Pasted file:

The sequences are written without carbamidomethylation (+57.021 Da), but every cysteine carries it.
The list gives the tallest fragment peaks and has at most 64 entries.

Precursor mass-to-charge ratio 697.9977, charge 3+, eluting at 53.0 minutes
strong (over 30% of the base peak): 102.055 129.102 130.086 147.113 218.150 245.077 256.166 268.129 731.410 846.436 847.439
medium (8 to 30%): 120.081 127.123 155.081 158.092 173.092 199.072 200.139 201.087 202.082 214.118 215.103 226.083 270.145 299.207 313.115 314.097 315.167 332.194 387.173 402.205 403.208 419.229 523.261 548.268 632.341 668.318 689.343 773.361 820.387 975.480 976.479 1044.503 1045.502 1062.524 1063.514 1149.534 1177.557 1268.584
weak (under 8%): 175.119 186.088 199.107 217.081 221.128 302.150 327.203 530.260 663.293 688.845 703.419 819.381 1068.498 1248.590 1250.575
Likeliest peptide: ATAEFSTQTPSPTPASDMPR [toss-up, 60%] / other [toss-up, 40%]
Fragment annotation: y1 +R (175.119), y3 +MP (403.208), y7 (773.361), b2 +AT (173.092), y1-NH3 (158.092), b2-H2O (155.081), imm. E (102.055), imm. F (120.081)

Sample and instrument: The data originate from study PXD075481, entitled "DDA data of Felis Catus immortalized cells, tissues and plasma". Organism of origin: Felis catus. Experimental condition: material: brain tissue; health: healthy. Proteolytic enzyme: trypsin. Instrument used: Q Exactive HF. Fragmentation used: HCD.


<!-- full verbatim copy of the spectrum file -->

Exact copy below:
The sequences are written without carbamidomethylation (+57.021 Da), but every cysteine carries it.
The list gives the tallest fragment peaks and has at most 64 entries.

Precursor mass-to-charge ratio 697.9977, charge 3+, eluting at 53.0 minutes
strong (over 30% of the base peak): 102.055 129.102 130.086 147.113 218.150 245.077 256.166 268.129 731.410 846.436 847.439
medium (8 to 30%): 120.081 127.123 155.081 158.092 173.092 199.072 200.139 201.087 202.082 214.118 215.103 226.083 270.145 299.207 313.115 314.097 315.167 332.194 387.173 402.205 403.208 419.229 523.261 548.268 632.341 668.318 689.343 773.361 820.387 975.480 976.479 1044.503 1045.502 1062.524 1063.514 1149.534 1177.557 1268.584
weak (under 8%): 175.119 186.088 199.107 217.081 221.128 302.150 327.203 530.260 663.293 688.845 703.419 819.381 1068.498 1248.590 1250.575
Likeliest peptide: ATAEFSTQTPSPTPASDMPR [toss-up, 60%] / other [toss-up, 40%]
Fragment annotation: y1 +R (175.119), y3 +MP (403.208), y7 (773.361), b2 +AT (173.092), y1-NH3 (158.092), b2-H2O (155.081), imm. E (102.055), imm. F (120.081)

Sample and instrument: The data originate from study PXD075481, entitled "DDA data of Felis Catus immortalized cells, tissues and plasma". Organism of origin: Felis catus. Experimental condition: material: brain tissue; health: healthy. Proteolytic enzyme: trypsin. Instrument used: Q Exactive HF. Fragmentation used: HCD.